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Azerbaijan’s civil society exiled from a captured state

The Azerbaijani opposition has survived, even though the civil society has been significantly repressed. They have observed Ukraine and Georgia and learnt from the two countries successes and mistakes. Next time Ilham Aliyev’s power is shaken, they will be ready to act.

November 6, 2017 - Valentin Luntumbue - Stories and ideas

Image by wilth

Walking uphill from the Heydar Aliyev embankment, along the Koura Rver, we stroll the grounds of Tbilisi’s Saburtalo district. After passing shiny modern buildings under construction, we arrive on Almasiani Street, a dusty lane squeezed between two huge concrete Soviet apartment blocks. There, we are planning to meet exiled members of Azerbaijan’s shrinking civil society.

I go to a nearby store looking for something to snack on and come back holding a churchkhela, Georgia’s national candy, a sausage-shaped fried grape juice. I share it with our small group. Through friends, we had been put in contact with some Azerbaijanis living in the Georgian capital and are now eagerly waiting to meet them.

Our contact, Lala Aliyeva, arrives a few minutes late. She is a journalist working for Chai Khana, a new online platform covering various aspects of life in the South Caucasus in five languages (English, Russian, Azerbaijani, Georgian and Armenian). Lala invites us to the offices of the Caucasus Civil Initiatives Center, a local NGO, where we meet Zohrab Ismayil. Back in Azerbaijan, Ismayil had been the chairman of the Public Association for Assistance to Free Economy (PAAFE), a Baku-based NGO focusing on transparency, government accountability, economic freedom and respect for property rights.

Between 2013 and 2015, following the EuroMaidan revolution in Ukraine and the shady re-election of Azerbaijan’s president Ilham Aliyev (the son of the former president Heydar Aliyev) for a third term, the Azerbaijani government, already one of the most restrictive regimes on the European continent, introduced a series of new laws and regulations affecting NGOs, their funding and activities. This allowed for an unprecedented crackdown on the NGO sector between 2014 and 2016.

Ismayil was summoned twice to the prosecutor general’s office to be interrogated. His NGO’s bank accounts were seized after a closed court hearing and his own assets were frozen. Ismayil’s case was far from isolated. Journalists and media outlets (including Radio Free Europe/Radio Liberty), human rights advocates and political activists were pressured, forced into exile or, on the contrary, forbidden to leave the country. Dozens of local groups faced charges and NGOs, including international ones such as Oxfam and the Open Society Foundation, had their accounts seized and offices closed.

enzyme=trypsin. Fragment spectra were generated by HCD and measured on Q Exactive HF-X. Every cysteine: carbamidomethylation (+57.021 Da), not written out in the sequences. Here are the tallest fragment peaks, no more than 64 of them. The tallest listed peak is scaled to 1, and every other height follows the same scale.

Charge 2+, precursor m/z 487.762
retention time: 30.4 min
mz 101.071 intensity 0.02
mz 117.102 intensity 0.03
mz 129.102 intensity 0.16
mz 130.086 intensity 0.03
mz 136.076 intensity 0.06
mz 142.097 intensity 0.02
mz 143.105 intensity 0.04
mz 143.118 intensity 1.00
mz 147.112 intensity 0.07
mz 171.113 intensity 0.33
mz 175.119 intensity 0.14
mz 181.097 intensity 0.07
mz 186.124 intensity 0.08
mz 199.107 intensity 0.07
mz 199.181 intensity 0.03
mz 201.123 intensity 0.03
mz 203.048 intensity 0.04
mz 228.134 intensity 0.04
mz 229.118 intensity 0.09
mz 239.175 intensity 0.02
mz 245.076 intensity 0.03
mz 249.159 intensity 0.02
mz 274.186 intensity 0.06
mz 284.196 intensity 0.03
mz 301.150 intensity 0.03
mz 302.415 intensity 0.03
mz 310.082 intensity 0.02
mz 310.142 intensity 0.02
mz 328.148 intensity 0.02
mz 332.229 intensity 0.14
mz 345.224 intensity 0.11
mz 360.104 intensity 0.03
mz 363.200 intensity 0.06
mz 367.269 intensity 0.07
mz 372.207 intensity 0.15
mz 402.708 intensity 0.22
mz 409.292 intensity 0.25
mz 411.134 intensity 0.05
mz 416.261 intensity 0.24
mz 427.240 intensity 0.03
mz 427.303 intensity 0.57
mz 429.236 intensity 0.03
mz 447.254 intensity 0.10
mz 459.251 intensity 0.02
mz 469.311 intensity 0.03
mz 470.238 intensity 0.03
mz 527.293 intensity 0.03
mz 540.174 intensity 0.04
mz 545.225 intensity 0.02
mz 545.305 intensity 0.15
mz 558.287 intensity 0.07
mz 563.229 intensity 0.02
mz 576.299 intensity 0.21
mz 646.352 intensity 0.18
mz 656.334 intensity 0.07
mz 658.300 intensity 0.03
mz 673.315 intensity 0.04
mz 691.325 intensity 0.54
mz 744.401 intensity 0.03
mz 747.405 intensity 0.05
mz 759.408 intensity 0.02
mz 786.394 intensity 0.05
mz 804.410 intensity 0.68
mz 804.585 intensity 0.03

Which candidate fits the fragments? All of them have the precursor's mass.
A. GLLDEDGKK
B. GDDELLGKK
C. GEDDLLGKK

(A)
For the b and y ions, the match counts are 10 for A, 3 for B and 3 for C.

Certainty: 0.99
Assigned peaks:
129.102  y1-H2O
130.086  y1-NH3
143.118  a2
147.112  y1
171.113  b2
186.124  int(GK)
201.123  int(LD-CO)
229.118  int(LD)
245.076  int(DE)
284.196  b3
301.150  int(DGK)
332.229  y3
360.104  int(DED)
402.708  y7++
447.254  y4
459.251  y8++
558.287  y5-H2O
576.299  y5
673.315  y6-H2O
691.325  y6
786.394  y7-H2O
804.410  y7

Most of the prominent members of Azerbaijan’s civil society ended up behind bars or in exile. Even though some activists like the journalist Khadija Ismayilova, human rights lawyer Intigam Aliyev, or human rights activists Anar Mammadli and Rasul Jafarov have been released, their criminal records remain in place, and in the case of Intigam Aliyev, his travel ban as well. To this day, there are still around a hundred political prisoners in Azerbaijan.

Zohrab Ismayil, the activist we are meeting in Tbilisi, has been in exile since August 2014. He has had worked as a fellow at Michigan State University for a year before joining other Azeri activists in Georgia, such as Amin, a young lawyer. Amin is also a member of the Caucasus Civil Initiatives Center, which conducts research, organises regional projects and training for young activists and advocates for greater transparency.

Azerbaijan is a “captured state” – a concept fathered by the IMF to describe a form of grand corruption. It means that the entire decision-making process and the state apparatus are used to serve private interests and the enrichment of a small caste of oligarchs. Azerbaijan is Europe’s most captured state. Its fragile economy rests solely atop its oil reserves. The oil and gas rent, however, does not seem to benefit anyone but the Aliyev clan and the vanity architectural works in Baku – partly Dubai-style pet projects, partly money laundering schemes.

Most of the rent (well over one hundred billion US dollars over the last decade) is accumulated within the State Oil Fund – Azerbaijan’s sovereign wealth fund. In 2015, its foreign currency reserves were depleted by 65 per cent in order to stabilise the Azerbaijani currency – the manat – which was devaluated by 97 per cent over the course of the same year. Little was done to address the socio-economic crises following the decline of oil prices and in 2016 Azerbaijan entered a recession. Currently, the average monthly salary is 515 manats (270 euros), which is less than in Georgia and Armenia. “Oil corrupts, it corrupted political systems everywhere. Azerbaijan is not any different,” Ismayil tells us. “If we get rid of oil, we can rebuild the state. Azerbaijan is not a state, it is a mafia.”